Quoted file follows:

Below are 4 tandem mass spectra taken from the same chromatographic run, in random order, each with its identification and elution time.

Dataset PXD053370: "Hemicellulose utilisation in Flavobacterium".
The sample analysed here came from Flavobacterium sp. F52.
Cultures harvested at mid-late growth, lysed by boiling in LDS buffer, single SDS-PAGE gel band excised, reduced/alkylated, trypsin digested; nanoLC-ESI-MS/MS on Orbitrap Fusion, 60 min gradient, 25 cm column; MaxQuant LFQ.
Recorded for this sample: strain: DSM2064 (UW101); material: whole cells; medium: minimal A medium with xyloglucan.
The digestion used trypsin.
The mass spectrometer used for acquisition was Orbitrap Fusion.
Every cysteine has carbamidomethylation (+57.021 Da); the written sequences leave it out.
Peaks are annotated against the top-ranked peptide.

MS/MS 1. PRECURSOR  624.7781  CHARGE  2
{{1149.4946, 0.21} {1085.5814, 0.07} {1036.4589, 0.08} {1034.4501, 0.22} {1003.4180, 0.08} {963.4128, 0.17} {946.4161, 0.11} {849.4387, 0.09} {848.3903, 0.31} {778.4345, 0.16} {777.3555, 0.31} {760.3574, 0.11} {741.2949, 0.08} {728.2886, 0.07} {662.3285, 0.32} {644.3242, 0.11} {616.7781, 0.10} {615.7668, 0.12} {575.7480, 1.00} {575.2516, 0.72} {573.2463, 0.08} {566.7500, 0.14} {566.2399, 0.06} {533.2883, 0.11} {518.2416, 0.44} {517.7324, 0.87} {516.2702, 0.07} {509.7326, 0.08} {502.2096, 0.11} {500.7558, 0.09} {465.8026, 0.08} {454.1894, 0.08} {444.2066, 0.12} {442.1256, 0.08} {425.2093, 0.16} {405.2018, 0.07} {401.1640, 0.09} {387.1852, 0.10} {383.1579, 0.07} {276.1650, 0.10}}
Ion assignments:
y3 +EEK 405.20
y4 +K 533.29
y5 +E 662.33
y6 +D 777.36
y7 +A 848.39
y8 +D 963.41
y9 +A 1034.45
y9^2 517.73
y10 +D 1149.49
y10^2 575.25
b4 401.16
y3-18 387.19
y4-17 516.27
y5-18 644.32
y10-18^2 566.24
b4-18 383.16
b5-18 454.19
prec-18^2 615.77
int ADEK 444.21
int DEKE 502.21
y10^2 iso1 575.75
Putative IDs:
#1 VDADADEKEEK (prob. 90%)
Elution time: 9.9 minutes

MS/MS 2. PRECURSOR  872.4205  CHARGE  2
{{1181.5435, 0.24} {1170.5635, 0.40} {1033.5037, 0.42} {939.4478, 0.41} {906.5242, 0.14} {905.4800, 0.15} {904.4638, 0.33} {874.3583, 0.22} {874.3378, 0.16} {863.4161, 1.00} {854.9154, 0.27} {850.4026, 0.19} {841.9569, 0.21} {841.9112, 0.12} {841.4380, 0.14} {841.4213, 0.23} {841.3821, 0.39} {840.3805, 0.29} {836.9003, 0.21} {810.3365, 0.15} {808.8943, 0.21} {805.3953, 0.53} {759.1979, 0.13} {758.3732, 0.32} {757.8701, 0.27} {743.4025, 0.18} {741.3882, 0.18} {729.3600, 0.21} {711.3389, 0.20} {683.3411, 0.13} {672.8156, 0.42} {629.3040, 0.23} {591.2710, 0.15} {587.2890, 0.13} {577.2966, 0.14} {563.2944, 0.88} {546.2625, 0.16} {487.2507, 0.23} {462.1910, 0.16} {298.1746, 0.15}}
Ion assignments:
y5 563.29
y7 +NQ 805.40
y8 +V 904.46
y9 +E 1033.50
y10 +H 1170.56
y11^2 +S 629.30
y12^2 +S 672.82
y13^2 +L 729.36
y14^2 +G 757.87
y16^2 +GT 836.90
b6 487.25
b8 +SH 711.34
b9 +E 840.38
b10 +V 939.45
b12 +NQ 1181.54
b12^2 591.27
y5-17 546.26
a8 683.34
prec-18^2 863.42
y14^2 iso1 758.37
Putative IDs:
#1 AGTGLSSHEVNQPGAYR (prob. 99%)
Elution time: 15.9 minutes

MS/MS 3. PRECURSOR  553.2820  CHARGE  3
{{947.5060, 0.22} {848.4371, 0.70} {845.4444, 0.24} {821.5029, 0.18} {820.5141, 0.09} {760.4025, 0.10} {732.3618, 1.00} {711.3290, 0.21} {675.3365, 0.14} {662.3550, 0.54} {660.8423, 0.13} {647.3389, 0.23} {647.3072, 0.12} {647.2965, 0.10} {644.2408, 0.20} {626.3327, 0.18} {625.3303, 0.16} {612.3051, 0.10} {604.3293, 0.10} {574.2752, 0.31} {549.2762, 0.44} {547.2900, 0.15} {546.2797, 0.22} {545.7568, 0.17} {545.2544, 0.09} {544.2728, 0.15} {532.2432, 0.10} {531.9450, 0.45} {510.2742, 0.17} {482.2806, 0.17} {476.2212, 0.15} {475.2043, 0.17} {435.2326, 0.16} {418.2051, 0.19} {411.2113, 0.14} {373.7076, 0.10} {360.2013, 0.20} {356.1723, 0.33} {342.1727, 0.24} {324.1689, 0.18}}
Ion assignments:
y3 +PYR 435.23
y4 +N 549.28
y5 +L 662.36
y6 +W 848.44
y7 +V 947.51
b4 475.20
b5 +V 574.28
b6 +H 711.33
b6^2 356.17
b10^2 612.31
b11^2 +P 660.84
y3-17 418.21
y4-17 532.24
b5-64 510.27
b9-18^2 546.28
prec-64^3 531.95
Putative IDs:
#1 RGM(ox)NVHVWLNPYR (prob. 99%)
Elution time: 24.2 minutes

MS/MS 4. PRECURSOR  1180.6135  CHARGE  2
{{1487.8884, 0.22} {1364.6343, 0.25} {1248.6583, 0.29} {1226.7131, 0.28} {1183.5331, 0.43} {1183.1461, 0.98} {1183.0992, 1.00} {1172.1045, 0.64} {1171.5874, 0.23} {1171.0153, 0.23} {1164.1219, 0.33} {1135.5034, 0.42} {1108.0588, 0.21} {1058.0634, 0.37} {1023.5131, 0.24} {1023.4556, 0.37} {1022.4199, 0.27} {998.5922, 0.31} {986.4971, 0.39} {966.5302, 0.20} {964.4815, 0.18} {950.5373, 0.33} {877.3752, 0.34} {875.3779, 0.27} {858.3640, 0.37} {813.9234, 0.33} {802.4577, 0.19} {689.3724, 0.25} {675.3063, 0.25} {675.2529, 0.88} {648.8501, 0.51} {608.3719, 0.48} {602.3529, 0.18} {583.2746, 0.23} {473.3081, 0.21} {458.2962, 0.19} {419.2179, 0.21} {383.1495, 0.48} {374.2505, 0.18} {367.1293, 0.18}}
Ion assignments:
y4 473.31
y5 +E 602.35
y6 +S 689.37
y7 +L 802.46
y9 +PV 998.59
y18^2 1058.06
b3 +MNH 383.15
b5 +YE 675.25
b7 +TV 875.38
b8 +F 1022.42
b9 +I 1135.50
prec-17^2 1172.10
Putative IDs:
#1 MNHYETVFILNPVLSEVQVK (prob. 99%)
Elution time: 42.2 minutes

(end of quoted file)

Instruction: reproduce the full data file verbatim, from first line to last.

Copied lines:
Below are 4 tandem mass spectra taken from the same chromatographic run, in random order, each with its identification and elution time.

Dataset PXD053370: "Hemicellulose utilisation in Flavobacterium".
The sample analysed here came from Flavobacterium sp. F52.
Cultures harvested at mid-late growth, lysed by boiling in LDS buffer, single SDS-PAGE gel band excised, reduced/alkylated, trypsin digested; nanoLC-ESI-MS/MS on Orbitrap Fusion, 60 min gradient, 25 cm column; MaxQuant LFQ.
Recorded for this sample: strain: DSM2064 (UW101); material: whole cells; medium: minimal A medium with xyloglucan.
The digestion used trypsin.
The mass spectrometer used for acquisition was Orbitrap Fusion.
Every cysteine has carbamidomethylation (+57.021 Da); the written sequences leave it out.
Peaks are annotated against the top-ranked peptide.

MS/MS 1. PRECURSOR  624.7781  CHARGE  2
{{1149.4946, 0.21} {1085.5814, 0.07} {1036.4589, 0.08} {1034.4501, 0.22} {1003.4180, 0.08} {963.4128, 0.17} {946.4161, 0.11} {849.4387, 0.09} {848.3903, 0.31} {778.4345, 0.16} {777.3555, 0.31} {760.3574, 0.11} {741.2949, 0.08} {728.2886, 0.07} {662.3285, 0.32} {644.3242, 0.11} {616.7781, 0.10} {615.7668, 0.12} {575.7480, 1.00} {575.2516, 0.72} {573.2463, 0.08} {566.7500, 0.14} {566.2399, 0.06} {533.2883, 0.11} {518.2416, 0.44} {517.7324, 0.87} {516.2702, 0.07} {509.7326, 0.08} {502.2096, 0.11} {500.7558, 0.09} {465.8026, 0.08} {454.1894, 0.08} {444.2066, 0.12} {442.1256, 0.08} {425.2093, 0.16} {405.2018, 0.07} {401.1640, 0.09} {387.1852, 0.10} {383.1579, 0.07} {276.1650, 0.10}}
Ion assignments:
y3 +EEK 405.20
y4 +K 533.29
y5 +E 662.33
y6 +D 777.36
y7 +A 848.39
y8 +D 963.41
y9 +A 1034.45
y9^2 517.73
y10 +D 1149.49
y10^2 575.25
b4 401.16
y3-18 387.19
y4-17 516.27
y5-18 644.32
y10-18^2 566.24
b4-18 383.16
b5-18 454.19
prec-18^2 615.77
int ADEK 444.21
int DEKE 502.21
y10^2 iso1 575.75
Putative IDs:
#1 VDADADEKEEK (prob. 90%)
Elution time: 9.9 minutes

MS/MS 2. PRECURSOR  872.4205  CHARGE  2
{{1181.5435, 0.24} {1170.5635, 0.40} {1033.5037, 0.42} {939.4478, 0.41} {906.5242, 0.14} {905.4800, 0.15} {904.4638, 0.33} {874.3583, 0.22} {874.3378, 0.16} {863.4161, 1.00} {854.9154, 0.27} {850.4026, 0.19} {841.9569, 0.21} {841.9112, 0.12} {841.4380, 0.14} {841.4213, 0.23} {841.3821, 0.39} {840.3805, 0.29} {836.9003, 0.21} {810.3365, 0.15} {808.8943, 0.21} {805.3953, 0.53} {759.1979, 0.13} {758.3732, 0.32} {757.8701, 0.27} {743.4025, 0.18} {741.3882, 0.18} {729.3600, 0.21} {711.3389, 0.20} {683.3411, 0.13} {672.8156, 0.42} {629.3040, 0.23} {591.2710, 0.15} {587.2890, 0.13} {577.2966, 0.14} {563.2944, 0.88} {546.2625, 0.16} {487.2507, 0.23} {462.1910, 0.16} {298.1746, 0.15}}
Ion assignments:
y5 563.29
y7 +NQ 805.40
y8 +V 904.46
y9 +E 1033.50
y10 +H 1170.56
y11^2 +S 629.30
y12^2 +S 672.82
y13^2 +L 729.36
y14^2 +G 757.87
y16^2 +GT 836.90
b6 487.25
b8 +SH 711.34
b9 +E 840.38
b10 +V 939.45
b12 +NQ 1181.54
b12^2 591.27
y5-17 546.26
a8 683.34
prec-18^2 863.42
y14^2 iso1 758.37
Putative IDs:
#1 AGTGLSSHEVNQPGAYR (prob. 99%)
Elution time: 15.9 minutes

MS/MS 3. PRECURSOR  553.2820  CHARGE  3
{{947.5060, 0.22} {848.4371, 0.70} {845.4444, 0.24} {821.5029, 0.18} {820.5141, 0.09} {760.4025, 0.10} {732.3618, 1.00} {711.3290, 0.21} {675.3365, 0.14} {662.3550, 0.54} {660.8423, 0.13} {647.3389, 0.23} {647.3072, 0.12} {647.2965, 0.10} {644.2408, 0.20} {626.3327, 0.18} {625.3303, 0.16} {612.3051, 0.10} {604.3293, 0.10} {574.2752, 0.31} {549.2762, 0.44} {547.2900, 0.15} {546.2797, 0.22} {545.7568, 0.17} {545.2544, 0.09} {544.2728, 0.15} {532.2432, 0.10} {531.9450, 0.45} {510.2742, 0.17} {482.2806, 0.17} {476.2212, 0.15} {475.2043, 0.17} {435.2326, 0.16} {418.2051, 0.19} {411.2113, 0.14} {373.7076, 0.10} {360.2013, 0.20} {356.1723, 0.33} {342.1727, 0.24} {324.1689, 0.18}}
Ion assignments:
y3 +PYR 435.23
y4 +N 549.28
y5 +L 662.36
y6 +W 848.44
y7 +V 947.51
b4 475.20
b5 +V 574.28
b6 +H 711.33
b6^2 356.17
b10^2 612.31
b11^2 +P 660.84
y3-17 418.21
y4-17 532.24
b5-64 510.27
b9-18^2 546.28
prec-64^3 531.95
Putative IDs:
#1 RGM(ox)NVHVWLNPYR (prob. 99%)
Elution time: 24.2 minutes

MS/MS 4. PRECURSOR  1180.6135  CHARGE  2
{{1487.8884, 0.22} {1364.6343, 0.25} {1248.6583, 0.29} {1226.7131, 0.28} {1183.5331, 0.43} {1183.1461, 0.98} {1183.0992, 1.00} {1172.1045, 0.64} {1171.5874, 0.23} {1171.0153, 0.23} {1164.1219, 0.33} {1135.5034, 0.42} {1108.0588, 0.21} {1058.0634, 0.37} {1023.5131, 0.24} {1023.4556, 0.37} {1022.4199, 0.27} {998.5922, 0.31} {986.4971, 0.39} {966.5302, 0.20} {964.4815, 0.18} {950.5373, 0.33} {877.3752, 0.34} {875.3779, 0.27} {858.3640, 0.37} {813.9234, 0.33} {802.4577, 0.19} {689.3724, 0.25} {675.3063, 0.25} {675.2529, 0.88} {648.8501, 0.51} {608.3719, 0.48} {602.3529, 0.18} {583.2746, 0.23} {473.3081, 0.21} {458.2962, 0.19} {419.2179, 0.21} {383.1495, 0.48} {374.2505, 0.18} {367.1293, 0.18}}
Ion assignments:
y4 473.31
y5 +E 602.35
y6 +S 689.37
y7 +L 802.46
y9 +PV 998.59
y18^2 1058.06
b3 +MNH 383.15
b5 +YE 675.25
b7 +TV 875.38
b8 +F 1022.42
b9 +I 1135.50
prec-17^2 1172.10
Putative IDs:
#1 MNHYETVFILNPVLSEVQVK (prob. 99%)
Elution time: 42.2 minutes